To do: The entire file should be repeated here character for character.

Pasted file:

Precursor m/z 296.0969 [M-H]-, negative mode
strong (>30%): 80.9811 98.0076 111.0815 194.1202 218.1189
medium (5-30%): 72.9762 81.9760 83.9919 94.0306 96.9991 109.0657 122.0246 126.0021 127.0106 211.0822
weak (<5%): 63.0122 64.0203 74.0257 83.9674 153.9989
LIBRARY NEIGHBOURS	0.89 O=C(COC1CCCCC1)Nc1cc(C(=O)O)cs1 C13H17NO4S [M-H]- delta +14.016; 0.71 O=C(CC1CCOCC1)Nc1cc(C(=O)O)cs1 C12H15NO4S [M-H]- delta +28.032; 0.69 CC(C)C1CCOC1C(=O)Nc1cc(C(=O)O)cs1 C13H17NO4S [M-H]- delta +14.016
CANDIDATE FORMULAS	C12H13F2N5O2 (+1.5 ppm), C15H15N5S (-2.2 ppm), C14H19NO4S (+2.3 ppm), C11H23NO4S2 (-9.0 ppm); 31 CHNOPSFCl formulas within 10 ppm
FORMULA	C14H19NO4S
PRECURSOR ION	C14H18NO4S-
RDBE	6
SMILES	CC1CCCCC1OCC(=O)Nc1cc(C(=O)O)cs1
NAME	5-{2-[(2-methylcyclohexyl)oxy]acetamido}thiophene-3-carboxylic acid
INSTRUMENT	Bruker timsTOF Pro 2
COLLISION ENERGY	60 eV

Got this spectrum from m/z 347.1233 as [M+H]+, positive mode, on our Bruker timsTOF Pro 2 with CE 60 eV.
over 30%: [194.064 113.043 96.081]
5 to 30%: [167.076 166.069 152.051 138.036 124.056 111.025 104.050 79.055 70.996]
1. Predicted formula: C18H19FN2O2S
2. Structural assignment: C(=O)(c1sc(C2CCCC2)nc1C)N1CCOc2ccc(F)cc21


Precursor m/z 296.0969 [M-H]-, negative mode
strong (>30%): 80.9811 98.0076 111.0815 194.1202 218.1189
medium (5-30%): 72.9762 81.9760 83.9919 94.0306 96.9991 109.0657 122.0246 126.0021 127.0106 211.0822
weak (<5%): 63.0122 64.0203 74.0257 83.9674 153.9989
LIBRARY NEIGHBOURS	0.89 O=C(COC1CCCCC1)Nc1cc(C(=O)O)cs1 C13H17NO4S [M-H]- delta +14.016; 0.71 O=C(CC1CCOCC1)Nc1cc(C(=O)O)cs1 C12H15NO4S [M-H]- delta +28.032; 0.69 CC(C)C1CCOC1C(=O)Nc1cc(C(=O)O)cs1 C13H17NO4S [M-H]- delta +14.016
CANDIDATE FORMULAS	C12H13F2N5O2 (+1.5 ppm), C15H15N5S (-2.2 ppm), C14H19NO4S (+2.3 ppm), C11H23NO4S2 (-9.0 ppm); 31 CHNOPSFCl formulas within 10 ppm
FORMULA	C14H19NO4S
PRECURSOR ION	C14H18NO4S-
RDBE	6
SMILES	CC1CCCCC1OCC(=O)Nc1cc(C(=O)O)cs1
NAME	5-{2-[(2-methylcyclohexyl)oxy]acetamido}thiophene-3-carboxylic acid
INSTRUMENT	Bruker timsTOF Pro 2
COLLISION ENERGY	60 eV

Got this spectrum from m/z 347.1233 as [M+H]+, positive mode, on our Bruker timsTOF Pro 2 with CE 60 eV.
over 30%: [194.064 113.043 96.081]
5 to 30%: [167.076 166.069 152.051 138.036 124.056 111.025 104.050 79.055 70.996]
1. Predicted formula: C18H19FN2O2S
2. Structural assignment: C(=O)(c1sc(C2CCCC2)nc1C)N1CCOc2ccc(F)cc21